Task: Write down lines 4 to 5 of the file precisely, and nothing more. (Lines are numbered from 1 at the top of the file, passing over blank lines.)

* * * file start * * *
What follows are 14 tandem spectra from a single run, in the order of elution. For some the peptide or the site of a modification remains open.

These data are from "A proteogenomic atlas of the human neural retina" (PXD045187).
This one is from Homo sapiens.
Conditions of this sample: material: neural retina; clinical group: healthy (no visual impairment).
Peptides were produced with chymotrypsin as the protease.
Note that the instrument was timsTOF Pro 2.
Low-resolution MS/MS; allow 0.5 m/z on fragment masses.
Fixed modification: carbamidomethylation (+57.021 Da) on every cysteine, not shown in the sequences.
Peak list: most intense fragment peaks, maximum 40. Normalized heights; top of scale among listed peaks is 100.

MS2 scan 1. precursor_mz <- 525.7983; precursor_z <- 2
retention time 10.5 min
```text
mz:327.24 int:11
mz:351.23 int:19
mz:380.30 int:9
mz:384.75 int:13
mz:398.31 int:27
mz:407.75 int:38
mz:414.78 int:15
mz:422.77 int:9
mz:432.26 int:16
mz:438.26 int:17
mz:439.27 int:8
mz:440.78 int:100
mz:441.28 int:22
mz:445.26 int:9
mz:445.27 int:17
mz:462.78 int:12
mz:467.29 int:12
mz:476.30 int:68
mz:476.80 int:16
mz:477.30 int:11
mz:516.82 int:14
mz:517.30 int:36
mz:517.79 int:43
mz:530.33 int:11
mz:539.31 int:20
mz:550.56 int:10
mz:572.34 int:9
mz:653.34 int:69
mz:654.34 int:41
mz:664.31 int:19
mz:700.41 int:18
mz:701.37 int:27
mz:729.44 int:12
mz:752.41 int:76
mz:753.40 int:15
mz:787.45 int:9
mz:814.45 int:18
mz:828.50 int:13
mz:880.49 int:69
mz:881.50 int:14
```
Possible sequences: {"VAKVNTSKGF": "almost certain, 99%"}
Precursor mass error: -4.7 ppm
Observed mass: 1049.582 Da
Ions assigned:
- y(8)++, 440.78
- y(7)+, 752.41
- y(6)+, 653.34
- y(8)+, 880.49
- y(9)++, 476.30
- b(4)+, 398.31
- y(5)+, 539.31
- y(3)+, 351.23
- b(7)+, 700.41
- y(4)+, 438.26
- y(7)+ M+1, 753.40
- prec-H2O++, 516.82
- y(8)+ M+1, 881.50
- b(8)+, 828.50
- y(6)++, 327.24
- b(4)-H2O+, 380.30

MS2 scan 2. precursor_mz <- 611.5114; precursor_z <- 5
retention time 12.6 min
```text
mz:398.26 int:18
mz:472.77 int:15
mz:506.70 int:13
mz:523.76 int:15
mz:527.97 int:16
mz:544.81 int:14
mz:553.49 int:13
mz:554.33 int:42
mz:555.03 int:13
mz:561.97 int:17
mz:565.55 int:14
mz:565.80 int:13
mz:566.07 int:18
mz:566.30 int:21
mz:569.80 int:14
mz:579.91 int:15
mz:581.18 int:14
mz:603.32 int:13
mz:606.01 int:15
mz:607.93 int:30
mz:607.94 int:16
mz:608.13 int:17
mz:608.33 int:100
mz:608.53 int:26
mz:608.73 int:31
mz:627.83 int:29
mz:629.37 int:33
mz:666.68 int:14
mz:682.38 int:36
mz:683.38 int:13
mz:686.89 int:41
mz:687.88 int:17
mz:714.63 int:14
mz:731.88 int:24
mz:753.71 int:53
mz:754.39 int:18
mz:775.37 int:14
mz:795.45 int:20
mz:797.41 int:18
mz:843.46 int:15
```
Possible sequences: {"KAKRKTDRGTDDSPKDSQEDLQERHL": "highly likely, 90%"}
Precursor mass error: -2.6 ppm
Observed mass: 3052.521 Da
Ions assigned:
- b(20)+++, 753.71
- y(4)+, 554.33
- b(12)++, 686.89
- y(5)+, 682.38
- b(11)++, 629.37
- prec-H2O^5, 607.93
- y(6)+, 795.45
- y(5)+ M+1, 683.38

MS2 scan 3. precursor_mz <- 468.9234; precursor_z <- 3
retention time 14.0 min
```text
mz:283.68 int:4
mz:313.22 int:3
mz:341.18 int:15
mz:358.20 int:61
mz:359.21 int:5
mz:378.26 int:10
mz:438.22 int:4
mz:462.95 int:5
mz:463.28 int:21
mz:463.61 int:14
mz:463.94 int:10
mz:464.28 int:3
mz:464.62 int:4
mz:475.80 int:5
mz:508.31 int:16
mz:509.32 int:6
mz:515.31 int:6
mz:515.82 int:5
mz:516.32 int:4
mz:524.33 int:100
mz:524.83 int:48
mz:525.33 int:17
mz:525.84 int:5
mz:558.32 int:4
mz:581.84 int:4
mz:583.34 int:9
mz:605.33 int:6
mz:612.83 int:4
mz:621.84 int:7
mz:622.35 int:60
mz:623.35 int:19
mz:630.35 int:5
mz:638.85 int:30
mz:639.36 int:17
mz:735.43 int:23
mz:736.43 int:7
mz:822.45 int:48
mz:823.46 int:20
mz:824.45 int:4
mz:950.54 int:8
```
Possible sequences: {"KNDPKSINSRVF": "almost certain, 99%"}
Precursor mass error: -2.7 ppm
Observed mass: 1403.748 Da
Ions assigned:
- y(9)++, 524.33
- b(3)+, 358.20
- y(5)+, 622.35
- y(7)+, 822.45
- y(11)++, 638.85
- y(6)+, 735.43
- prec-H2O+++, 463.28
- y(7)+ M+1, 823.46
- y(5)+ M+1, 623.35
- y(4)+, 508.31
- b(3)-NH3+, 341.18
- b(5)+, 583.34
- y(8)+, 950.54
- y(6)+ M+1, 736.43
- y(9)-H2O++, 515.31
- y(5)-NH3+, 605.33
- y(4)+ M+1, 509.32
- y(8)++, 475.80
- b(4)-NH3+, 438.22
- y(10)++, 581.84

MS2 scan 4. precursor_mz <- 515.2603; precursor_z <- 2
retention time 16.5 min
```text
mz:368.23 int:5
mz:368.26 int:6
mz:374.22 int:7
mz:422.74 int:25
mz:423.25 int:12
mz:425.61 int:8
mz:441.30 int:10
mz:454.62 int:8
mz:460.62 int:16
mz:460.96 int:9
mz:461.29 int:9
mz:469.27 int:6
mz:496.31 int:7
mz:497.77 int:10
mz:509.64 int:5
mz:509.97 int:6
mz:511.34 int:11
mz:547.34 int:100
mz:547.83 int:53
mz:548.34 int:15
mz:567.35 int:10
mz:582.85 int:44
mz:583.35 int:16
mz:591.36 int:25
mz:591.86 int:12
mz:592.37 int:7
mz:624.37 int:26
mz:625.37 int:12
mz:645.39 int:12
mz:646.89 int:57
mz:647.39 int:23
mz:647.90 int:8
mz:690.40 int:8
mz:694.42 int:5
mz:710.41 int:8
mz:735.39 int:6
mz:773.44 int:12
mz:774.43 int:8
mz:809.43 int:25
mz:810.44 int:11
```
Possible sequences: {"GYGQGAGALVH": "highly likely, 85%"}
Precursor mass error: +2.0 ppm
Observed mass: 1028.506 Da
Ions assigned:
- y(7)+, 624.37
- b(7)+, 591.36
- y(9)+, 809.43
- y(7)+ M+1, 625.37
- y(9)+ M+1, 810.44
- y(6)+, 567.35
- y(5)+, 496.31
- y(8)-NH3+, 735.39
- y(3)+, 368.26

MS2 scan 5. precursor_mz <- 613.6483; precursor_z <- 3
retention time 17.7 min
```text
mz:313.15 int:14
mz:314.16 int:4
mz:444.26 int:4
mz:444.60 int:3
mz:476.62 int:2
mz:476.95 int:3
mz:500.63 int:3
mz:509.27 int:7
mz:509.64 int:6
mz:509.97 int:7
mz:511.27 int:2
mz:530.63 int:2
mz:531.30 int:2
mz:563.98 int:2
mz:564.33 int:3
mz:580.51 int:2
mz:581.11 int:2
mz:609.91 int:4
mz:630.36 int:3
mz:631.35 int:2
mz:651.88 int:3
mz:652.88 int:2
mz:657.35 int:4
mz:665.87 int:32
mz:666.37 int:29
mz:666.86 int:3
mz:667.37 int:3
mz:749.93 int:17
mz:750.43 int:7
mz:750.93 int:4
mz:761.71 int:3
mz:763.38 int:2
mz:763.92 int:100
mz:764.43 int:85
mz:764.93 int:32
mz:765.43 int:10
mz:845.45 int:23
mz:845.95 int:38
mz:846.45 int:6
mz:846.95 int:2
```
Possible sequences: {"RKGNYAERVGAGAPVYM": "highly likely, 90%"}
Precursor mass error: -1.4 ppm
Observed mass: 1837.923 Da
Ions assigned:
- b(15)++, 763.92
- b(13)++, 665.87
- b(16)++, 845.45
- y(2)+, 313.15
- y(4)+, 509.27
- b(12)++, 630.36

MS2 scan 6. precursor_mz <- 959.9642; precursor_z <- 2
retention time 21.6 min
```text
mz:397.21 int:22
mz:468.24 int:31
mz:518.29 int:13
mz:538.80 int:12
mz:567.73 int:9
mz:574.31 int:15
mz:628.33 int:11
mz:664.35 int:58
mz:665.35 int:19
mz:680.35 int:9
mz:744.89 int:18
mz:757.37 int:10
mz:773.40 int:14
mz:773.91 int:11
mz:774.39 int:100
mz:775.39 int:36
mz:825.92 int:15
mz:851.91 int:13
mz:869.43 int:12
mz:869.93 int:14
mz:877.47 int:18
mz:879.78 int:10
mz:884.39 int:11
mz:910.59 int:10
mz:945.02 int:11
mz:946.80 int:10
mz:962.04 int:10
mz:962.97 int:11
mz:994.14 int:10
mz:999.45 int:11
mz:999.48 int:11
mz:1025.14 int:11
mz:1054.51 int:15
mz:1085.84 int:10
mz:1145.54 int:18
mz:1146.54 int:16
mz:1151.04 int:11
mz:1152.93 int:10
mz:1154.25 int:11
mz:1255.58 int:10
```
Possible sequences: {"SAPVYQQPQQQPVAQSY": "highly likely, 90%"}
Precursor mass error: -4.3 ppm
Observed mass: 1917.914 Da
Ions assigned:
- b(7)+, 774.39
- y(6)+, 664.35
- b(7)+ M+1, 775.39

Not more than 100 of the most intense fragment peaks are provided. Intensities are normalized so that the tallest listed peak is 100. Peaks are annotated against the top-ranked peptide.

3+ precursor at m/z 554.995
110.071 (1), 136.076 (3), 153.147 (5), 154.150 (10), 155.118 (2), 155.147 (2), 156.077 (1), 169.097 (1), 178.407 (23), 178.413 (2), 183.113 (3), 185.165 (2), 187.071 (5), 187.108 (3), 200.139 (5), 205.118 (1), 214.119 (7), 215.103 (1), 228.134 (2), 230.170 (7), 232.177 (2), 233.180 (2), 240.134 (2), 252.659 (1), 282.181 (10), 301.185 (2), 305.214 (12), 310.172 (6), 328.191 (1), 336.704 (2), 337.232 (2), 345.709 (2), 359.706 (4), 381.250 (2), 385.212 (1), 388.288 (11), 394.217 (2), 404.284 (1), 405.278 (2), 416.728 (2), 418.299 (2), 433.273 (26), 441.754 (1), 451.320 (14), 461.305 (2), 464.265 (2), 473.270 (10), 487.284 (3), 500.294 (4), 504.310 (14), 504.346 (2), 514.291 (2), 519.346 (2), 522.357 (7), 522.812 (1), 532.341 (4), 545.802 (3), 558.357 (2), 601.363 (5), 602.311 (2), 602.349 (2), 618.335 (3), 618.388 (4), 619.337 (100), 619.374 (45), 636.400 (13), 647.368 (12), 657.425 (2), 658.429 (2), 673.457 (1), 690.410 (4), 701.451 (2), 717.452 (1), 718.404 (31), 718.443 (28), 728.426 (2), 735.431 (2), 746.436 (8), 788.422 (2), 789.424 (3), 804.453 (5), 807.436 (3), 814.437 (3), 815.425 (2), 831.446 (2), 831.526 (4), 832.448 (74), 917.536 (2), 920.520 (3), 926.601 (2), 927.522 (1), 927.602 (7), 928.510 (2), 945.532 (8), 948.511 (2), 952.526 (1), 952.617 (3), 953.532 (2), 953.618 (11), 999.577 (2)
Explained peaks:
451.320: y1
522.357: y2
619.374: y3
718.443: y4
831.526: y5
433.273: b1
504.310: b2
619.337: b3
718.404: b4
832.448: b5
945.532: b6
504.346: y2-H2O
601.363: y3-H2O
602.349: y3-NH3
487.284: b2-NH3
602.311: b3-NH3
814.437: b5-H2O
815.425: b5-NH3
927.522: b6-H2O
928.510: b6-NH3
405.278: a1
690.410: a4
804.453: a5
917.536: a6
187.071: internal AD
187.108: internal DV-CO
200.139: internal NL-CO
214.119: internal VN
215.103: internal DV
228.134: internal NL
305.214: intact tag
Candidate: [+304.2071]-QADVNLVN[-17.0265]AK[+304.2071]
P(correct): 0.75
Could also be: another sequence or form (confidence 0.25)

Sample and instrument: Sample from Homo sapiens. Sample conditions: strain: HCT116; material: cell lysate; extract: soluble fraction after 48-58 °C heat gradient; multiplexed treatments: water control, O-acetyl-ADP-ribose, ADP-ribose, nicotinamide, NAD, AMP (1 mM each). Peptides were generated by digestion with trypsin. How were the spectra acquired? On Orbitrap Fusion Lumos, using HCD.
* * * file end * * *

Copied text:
Conditions of this sample: material: neural retina; clinical group: healthy (no visual impairment).
Peptides were produced with chymotrypsin as the protease.